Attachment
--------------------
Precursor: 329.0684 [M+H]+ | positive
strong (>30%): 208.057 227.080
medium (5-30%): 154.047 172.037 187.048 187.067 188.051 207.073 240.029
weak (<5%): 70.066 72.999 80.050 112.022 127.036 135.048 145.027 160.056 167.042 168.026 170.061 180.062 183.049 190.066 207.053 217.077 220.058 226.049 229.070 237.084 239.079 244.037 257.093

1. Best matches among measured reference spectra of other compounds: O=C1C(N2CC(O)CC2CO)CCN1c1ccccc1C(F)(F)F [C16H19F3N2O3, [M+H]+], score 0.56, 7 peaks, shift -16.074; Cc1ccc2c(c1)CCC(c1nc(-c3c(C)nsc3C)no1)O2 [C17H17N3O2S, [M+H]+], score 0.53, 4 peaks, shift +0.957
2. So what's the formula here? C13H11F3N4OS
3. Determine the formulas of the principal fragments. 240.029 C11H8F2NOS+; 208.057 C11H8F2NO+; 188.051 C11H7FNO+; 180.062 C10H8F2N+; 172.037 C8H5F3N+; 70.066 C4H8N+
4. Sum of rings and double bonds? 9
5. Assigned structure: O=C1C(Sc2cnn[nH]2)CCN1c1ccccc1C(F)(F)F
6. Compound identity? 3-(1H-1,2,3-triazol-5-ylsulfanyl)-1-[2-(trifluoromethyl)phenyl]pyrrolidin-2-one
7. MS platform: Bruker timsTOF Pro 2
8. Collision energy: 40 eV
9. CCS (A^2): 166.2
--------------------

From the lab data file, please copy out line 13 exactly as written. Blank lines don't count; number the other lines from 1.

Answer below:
9. CCS (A^2): 166.2